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David Hines [userpic]

quick review: DAYBREAKERS

January 13th, 2010 (08:15 pm)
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There are two movies currently playing that try to create a real and believable alien world. One of them succeeds remarkably well, not only providing a physical but a cultural deviation from the world we know wherein the movie's scenario consists of an intriguing story told incorporating believable extrapolation from a fantastic premise, with the result that the story and the main characters, while removed from our everyday experience, are believable and grounded.

And then there's AVATAR.

The flick I'm hyping is DAYBREAKERS. Which is not a perfect movie; I don't want to oversell it, and it certainly has its flaws. But in terms of serious world-building, its modest, simple, perfectly reasonable extrapolations of what happens when pretty much the entire human race is now vampires leaves AVATAR in the dust. AVATAR created a beautiful, immersive, all-encompassing alien world, and used it to make another tired retread of A MAN CALLED HORSE. DAYBREAKERS creates a dark, recognizable but alarmingly different alien world right here on earth, and uses it to tell a story that could take place only in that setting. Its little details reinforce that setting in a thousand little ways, and in so doing shed light on the film's characters, on their humanity (or lack thereof). And while DAYBREAKERS is, like seemingly every other damn flick in the multiplex these days, an implicitly ideological movie -- look for some lefty grievances about the pharmaceutical industry, in particular, not-so-artfully disguised -- it incorporates its ideological thrust much more subtly, effectively, and above all *intelligently* than the subtle-as-the-weight-of-James-Cameron's-moneybags AVATAR. By which I mean, when DAYBREAKERS makes the unfortunate decision to make its political analogy relatively explicit, it does so quickly and in passing and with about ten thousand times more grace than AVATAR does.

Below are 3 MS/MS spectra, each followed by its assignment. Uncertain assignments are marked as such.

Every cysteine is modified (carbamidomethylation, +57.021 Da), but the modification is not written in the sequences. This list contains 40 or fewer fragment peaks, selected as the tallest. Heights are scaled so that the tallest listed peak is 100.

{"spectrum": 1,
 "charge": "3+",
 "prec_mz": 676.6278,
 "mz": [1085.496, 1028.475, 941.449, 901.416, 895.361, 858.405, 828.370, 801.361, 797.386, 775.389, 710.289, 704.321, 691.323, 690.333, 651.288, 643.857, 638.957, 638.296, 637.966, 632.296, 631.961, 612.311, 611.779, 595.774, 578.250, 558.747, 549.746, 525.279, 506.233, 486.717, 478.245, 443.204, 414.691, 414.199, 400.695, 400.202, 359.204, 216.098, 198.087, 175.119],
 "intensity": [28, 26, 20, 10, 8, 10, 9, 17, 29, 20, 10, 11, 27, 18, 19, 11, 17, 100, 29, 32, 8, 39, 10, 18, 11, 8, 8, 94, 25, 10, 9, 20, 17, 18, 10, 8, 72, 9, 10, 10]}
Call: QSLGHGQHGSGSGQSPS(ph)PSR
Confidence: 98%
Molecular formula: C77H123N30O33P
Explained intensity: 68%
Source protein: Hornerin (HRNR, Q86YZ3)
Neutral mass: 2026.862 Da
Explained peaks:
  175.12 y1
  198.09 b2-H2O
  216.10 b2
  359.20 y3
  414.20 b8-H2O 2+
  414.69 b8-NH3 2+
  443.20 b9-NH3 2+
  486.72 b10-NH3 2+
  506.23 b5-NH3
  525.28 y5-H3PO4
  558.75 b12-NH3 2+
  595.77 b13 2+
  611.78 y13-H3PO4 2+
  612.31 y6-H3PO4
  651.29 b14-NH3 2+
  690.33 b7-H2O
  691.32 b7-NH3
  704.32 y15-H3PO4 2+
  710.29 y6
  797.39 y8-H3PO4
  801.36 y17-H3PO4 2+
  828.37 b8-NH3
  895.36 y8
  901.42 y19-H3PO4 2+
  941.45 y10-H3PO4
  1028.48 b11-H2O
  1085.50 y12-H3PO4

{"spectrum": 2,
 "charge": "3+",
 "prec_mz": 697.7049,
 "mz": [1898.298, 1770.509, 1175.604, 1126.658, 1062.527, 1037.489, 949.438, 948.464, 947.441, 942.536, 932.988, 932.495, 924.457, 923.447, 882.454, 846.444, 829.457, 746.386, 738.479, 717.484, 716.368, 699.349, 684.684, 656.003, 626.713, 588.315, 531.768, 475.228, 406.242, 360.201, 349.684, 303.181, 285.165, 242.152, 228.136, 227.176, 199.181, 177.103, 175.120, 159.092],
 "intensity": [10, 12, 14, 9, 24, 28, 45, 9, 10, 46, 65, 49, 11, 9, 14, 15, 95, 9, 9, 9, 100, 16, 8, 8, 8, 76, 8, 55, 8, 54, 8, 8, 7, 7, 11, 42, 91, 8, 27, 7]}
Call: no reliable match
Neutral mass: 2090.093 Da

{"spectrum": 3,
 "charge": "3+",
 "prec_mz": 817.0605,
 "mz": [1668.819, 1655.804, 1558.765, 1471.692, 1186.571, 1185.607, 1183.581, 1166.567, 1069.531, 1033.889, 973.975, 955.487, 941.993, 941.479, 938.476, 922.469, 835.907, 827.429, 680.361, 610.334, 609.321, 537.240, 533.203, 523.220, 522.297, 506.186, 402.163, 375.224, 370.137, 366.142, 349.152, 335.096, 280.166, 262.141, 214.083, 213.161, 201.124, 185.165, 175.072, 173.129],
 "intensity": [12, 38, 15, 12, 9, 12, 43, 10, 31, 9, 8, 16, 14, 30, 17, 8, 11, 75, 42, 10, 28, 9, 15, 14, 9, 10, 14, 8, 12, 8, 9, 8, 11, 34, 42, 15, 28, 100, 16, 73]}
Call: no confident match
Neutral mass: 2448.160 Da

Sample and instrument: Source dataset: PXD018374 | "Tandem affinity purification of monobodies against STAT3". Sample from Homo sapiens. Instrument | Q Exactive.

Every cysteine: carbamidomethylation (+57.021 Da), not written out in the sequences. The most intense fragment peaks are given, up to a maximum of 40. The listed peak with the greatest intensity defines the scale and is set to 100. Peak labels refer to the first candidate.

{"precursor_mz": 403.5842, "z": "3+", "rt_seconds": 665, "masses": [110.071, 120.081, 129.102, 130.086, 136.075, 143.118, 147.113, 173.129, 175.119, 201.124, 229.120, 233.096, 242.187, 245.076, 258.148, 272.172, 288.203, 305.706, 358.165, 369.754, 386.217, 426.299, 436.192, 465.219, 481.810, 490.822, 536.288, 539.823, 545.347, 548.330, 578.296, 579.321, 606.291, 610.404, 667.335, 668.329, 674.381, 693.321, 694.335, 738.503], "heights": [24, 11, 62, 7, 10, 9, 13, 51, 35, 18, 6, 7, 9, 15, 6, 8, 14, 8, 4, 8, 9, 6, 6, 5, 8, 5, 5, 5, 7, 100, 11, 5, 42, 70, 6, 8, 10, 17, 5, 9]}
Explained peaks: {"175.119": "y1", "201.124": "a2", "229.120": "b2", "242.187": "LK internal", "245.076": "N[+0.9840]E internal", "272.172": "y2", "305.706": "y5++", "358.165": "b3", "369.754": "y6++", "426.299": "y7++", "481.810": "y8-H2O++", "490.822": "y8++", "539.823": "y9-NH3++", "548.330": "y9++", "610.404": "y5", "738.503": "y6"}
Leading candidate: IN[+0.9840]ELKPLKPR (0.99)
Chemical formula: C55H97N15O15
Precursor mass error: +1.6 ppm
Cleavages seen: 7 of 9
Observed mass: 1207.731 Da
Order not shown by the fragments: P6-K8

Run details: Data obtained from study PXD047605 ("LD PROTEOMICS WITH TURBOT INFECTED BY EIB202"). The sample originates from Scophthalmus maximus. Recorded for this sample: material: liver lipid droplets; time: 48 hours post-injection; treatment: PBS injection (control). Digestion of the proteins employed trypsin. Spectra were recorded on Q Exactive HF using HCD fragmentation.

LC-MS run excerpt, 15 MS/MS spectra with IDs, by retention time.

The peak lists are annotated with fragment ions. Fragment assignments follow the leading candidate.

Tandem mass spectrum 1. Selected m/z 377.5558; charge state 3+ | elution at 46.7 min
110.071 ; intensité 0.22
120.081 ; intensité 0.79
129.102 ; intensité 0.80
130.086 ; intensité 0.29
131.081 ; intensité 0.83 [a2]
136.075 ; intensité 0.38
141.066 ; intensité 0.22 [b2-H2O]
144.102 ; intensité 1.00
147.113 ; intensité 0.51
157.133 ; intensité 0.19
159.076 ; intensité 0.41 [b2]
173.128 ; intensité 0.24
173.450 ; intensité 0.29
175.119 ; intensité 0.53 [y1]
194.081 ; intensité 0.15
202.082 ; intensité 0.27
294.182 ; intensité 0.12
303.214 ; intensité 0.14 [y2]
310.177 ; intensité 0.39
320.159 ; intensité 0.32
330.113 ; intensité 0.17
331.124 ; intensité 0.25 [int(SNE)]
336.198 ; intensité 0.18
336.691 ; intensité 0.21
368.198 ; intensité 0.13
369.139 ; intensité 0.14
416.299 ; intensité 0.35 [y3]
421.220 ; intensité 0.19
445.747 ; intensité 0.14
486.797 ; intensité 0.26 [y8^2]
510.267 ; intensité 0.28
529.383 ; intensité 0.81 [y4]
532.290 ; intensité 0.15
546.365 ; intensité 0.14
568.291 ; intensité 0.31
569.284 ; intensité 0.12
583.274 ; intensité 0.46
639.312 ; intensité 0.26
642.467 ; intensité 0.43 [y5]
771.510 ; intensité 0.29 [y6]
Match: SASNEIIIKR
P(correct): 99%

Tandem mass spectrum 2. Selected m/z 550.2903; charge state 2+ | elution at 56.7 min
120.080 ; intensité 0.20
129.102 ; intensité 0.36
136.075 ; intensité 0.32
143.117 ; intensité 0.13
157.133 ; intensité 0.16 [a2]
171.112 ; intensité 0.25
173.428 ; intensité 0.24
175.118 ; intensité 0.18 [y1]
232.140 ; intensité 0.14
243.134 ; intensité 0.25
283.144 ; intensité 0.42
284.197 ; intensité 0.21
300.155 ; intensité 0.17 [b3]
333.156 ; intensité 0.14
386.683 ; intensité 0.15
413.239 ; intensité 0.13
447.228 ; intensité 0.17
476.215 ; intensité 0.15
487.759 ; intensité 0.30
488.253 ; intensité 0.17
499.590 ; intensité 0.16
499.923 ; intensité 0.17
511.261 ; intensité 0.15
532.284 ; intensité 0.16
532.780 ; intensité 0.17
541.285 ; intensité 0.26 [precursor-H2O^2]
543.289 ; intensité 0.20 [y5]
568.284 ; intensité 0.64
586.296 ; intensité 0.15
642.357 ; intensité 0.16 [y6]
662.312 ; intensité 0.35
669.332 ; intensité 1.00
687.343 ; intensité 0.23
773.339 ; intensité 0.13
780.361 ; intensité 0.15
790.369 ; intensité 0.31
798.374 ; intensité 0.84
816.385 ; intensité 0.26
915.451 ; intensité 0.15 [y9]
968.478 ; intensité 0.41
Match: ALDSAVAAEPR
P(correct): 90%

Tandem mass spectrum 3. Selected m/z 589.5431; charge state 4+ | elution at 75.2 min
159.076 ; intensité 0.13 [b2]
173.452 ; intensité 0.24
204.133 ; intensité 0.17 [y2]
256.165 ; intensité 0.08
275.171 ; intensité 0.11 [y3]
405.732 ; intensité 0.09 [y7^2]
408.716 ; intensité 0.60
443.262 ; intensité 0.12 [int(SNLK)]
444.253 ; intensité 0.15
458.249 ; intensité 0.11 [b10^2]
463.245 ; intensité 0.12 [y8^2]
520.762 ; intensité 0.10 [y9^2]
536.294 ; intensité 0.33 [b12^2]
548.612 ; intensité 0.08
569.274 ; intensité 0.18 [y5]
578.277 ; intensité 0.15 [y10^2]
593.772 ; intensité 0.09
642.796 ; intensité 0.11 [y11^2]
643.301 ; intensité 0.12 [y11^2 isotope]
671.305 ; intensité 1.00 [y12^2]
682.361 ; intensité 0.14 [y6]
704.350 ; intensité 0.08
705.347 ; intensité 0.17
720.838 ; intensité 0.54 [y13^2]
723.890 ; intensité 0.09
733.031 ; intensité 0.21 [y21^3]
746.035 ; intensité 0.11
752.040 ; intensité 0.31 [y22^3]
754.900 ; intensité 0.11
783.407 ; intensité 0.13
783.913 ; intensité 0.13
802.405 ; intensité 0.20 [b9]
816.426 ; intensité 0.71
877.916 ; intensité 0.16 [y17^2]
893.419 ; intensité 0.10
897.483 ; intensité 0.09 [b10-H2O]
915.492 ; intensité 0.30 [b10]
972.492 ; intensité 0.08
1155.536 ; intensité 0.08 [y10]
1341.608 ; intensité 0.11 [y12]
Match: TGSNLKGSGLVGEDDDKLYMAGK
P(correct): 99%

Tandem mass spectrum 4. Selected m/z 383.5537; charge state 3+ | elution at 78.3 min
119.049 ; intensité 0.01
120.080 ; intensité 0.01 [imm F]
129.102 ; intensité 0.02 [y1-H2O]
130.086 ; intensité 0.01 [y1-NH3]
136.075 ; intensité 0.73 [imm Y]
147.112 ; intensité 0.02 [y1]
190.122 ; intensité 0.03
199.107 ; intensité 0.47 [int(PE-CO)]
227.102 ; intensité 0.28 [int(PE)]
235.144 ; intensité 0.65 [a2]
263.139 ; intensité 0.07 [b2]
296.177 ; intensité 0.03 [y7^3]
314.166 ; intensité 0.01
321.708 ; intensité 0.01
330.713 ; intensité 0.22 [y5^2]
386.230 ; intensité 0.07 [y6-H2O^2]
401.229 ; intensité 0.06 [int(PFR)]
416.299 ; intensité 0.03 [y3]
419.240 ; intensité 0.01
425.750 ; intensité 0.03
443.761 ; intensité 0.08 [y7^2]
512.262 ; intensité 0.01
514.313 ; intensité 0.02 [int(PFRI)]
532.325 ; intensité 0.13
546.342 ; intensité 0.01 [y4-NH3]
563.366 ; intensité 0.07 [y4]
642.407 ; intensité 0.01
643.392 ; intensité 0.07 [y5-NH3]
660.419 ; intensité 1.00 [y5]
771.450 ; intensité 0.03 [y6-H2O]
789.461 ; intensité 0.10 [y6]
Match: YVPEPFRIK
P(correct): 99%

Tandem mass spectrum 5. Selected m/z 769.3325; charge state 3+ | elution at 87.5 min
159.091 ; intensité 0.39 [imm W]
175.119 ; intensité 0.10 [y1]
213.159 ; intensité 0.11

This is what raises DAYBREAKERS head-and-shoulders above AVATAR, in world-building: the filmmakers think about implications of what they raise. James Cameron does not think about implications, which is damned odd because if you look at his earlier work the man is about nothing but, but I don't think there is a single person who saw ALIENS who *didn't* watch the humans getting herded off Pandora and into their spaceships without thinking, "Nuke the site from orbit. It's the only way to be sure." But though DAYBREAKERS wobbles (they set up a glorious ending, then make it much less effective, and anybody who's watched CNN will immediately think up a simple and effective tactic that the vampires for some strange reason fail to use), there are little things all through the movie that make you realize, "Okay, they didn't think of *everything,* but at least they thought about *some* things." Which is better than AVATAR, wherein the only reason everyone and everything exists is to be profound and evocative for Jake Sully. I'll give you a simple thing: the vampires smoke. They smoke at home. They smoke in their cars. They smoke in meetings. I mean, they *all* smoke. Because they're immortal. Why shouldn't they? But it's not what we're used to these days, so it's a little surprising at first, before you realize. It's nothing fancy at all and no one remarks on it, but it's a simple bit of texture that explains the world. As opposed to AVATAR's ton o' money and color, which says remarkably and unfortunately little.